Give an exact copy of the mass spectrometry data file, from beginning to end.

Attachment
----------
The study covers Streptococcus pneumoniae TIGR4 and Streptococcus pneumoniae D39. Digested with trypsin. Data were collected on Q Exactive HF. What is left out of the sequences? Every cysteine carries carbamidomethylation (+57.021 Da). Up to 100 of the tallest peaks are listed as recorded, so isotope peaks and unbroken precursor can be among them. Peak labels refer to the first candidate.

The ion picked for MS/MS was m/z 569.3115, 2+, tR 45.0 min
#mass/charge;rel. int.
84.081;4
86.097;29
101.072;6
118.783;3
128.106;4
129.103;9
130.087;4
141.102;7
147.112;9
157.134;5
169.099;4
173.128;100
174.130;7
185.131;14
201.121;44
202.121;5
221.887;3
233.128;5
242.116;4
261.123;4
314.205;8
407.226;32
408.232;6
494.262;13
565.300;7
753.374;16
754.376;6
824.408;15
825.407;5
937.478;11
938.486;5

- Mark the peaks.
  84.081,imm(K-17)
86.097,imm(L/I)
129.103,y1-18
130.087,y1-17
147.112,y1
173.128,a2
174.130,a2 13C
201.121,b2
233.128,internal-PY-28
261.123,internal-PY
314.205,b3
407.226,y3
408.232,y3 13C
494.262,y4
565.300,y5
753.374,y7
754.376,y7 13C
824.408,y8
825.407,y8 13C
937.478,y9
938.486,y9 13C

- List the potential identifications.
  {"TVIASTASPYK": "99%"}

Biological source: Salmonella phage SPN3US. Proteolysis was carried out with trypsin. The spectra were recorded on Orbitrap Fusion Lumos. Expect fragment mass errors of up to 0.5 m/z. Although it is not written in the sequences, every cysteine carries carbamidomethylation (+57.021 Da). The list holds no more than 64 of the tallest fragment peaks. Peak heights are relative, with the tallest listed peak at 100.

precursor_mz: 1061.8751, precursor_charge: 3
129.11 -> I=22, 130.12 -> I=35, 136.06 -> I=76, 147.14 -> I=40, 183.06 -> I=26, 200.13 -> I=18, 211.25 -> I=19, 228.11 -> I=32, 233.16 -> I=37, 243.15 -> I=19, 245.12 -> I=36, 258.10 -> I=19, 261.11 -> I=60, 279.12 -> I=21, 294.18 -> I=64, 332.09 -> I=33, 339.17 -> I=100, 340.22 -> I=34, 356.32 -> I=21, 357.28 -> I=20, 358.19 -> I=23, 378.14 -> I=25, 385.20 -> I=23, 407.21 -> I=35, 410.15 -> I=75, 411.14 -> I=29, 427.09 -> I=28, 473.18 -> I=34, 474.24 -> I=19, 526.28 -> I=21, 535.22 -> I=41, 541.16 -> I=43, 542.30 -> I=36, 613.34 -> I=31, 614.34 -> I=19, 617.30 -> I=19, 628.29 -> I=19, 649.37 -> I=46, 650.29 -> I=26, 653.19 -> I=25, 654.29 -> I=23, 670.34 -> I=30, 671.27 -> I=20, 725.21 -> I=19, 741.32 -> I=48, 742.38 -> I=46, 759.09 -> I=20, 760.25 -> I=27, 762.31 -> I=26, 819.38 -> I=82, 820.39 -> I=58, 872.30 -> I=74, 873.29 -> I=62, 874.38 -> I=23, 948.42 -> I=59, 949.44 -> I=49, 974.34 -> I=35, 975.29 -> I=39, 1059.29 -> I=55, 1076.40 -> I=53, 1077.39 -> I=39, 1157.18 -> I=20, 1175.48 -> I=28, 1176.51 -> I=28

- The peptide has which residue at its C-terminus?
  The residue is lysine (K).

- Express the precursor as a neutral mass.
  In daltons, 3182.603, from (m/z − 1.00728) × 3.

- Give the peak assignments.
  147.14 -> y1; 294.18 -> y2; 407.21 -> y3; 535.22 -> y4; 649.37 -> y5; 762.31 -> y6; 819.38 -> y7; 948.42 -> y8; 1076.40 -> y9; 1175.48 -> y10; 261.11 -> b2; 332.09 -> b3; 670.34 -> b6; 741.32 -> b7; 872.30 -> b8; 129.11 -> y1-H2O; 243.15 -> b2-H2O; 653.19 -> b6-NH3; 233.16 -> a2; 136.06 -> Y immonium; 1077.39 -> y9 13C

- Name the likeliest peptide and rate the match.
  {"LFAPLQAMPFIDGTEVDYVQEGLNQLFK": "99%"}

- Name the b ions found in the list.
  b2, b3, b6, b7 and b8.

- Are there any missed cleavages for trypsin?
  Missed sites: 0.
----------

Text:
The study covers Streptococcus pneumoniae TIGR4 and Streptococcus pneumoniae D39. Digested with trypsin. Data were collected on Q Exactive HF. What is left out of the sequences? Every cysteine carries carbamidomethylation (+57.021 Da). Up to 100 of the tallest peaks are listed as recorded, so isotope peaks and unbroken precursor can be among them. Peak labels refer to the first candidate.

The ion picked for MS/MS was m/z 569.3115, 2+, tR 45.0 min
#mass/charge;rel. int.
84.081;4
86.097;29
101.072;6
118.783;3
128.106;4
129.103;9
130.087;4
141.102;7
147.112;9
157.134;5
169.099;4
173.128;100
174.130;7
185.131;14
201.121;44
202.121;5
221.887;3
233.128;5
242.116;4
261.123;4
314.205;8
407.226;32
408.232;6
494.262;13
565.300;7
753.374;16
754.376;6
824.408;15
825.407;5
937.478;11
938.486;5

- Mark the peaks.
  84.081,imm(K-17)
86.097,imm(L/I)
129.103,y1-18
130.087,y1-17
147.112,y1
173.128,a2
174.130,a2 13C
201.121,b2
233.128,internal-PY-28
261.123,internal-PY
314.205,b3
407.226,y3
408.232,y3 13C
494.262,y4
565.300,y5
753.374,y7
754.376,y7 13C
824.408,y8
825.407,y8 13C
937.478,y9
938.486,y9 13C

- List the potential identifications.
  {"TVIASTASPYK": "99%"}

Biological source: Salmonella phage SPN3US. Proteolysis was carried out with trypsin. The spectra were recorded on Orbitrap Fusion Lumos. Expect fragment mass errors of up to 0.5 m/z. Although it is not written in the sequences, every cysteine carries carbamidomethylation (+57.021 Da). The list holds no more than 64 of the tallest fragment peaks. Peak heights are relative, with the tallest listed peak at 100.

precursor_mz: 1061.8751, precursor_charge: 3
129.11 -> I=22, 130.12 -> I=35, 136.06 -> I=76, 147.14 -> I=40, 183.06 -> I=26, 200.13 -> I=18, 211.25 -> I=19, 228.11 -> I=32, 233.16 -> I=37, 243.15 -> I=19, 245.12 -> I=36, 258.10 -> I=19, 261.11 -> I=60, 279.12 -> I=21, 294.18 -> I=64, 332.09 -> I=33, 339.17 -> I=100, 340.22 -> I=34, 356.32 -> I=21, 357.28 -> I=20, 358.19 -> I=23, 378.14 -> I=25, 385.20 -> I=23, 407.21 -> I=35, 410.15 -> I=75, 411.14 -> I=29, 427.09 -> I=28, 473.18 -> I=34, 474.24 -> I=19, 526.28 -> I=21, 535.22 -> I=41, 541.16 -> I=43, 542.30 -> I=36, 613.34 -> I=31, 614.34 -> I=19, 617.30 -> I=19, 628.29 -> I=19, 649.37 -> I=46, 650.29 -> I=26, 653.19 -> I=25, 654.29 -> I=23, 670.34 -> I=30, 671.27 -> I=20, 725.21 -> I=19, 741.32 -> I=48, 742.38 -> I=46, 759.09 -> I=20, 760.25 -> I=27, 762.31 -> I=26, 819.38 -> I=82, 820.39 -> I=58, 872.30 -> I=74, 873.29 -> I=62, 874.38 -> I=23, 948.42 -> I=59, 949.44 -> I=49, 974.34 -> I=35, 975.29 -> I=39, 1059.29 -> I=55, 1076.40 -> I=53, 1077.39 -> I=39, 1157.18 -> I=20, 1175.48 -> I=28, 1176.51 -> I=28

- The peptide has which residue at its C-terminus?
  The residue is lysine (K).

- Express the precursor as a neutral mass.
  In daltons, 3182.603, from (m/z − 1.00728) × 3.

- Give the peak assignments.
  147.14 -> y1; 294.18 -> y2; 407.21 -> y3; 535.22 -> y4; 649.37 -> y5; 762.31 -> y6; 819.38 -> y7; 948.42 -> y8; 1076.40 -> y9; 1175.48 -> y10; 261.11 -> b2; 332.09 -> b3; 670.34 -> b6; 741.32 -> b7; 872.30 -> b8; 129.11 -> y1-H2O; 243.15 -> b2-H2O; 653.19 -> b6-NH3; 233.16 -> a2; 136.06 -> Y immonium; 1077.39 -> y9 13C

- Name the likeliest peptide and rate the match.
  {"LFAPLQAMPFIDGTEVDYVQEGLNQLFK": "99%"}

- Name the b ions found in the list.
  b2, b3, b6, b7 and b8.

- Are there any missed cleavages for trypsin?
  Missed sites: 0.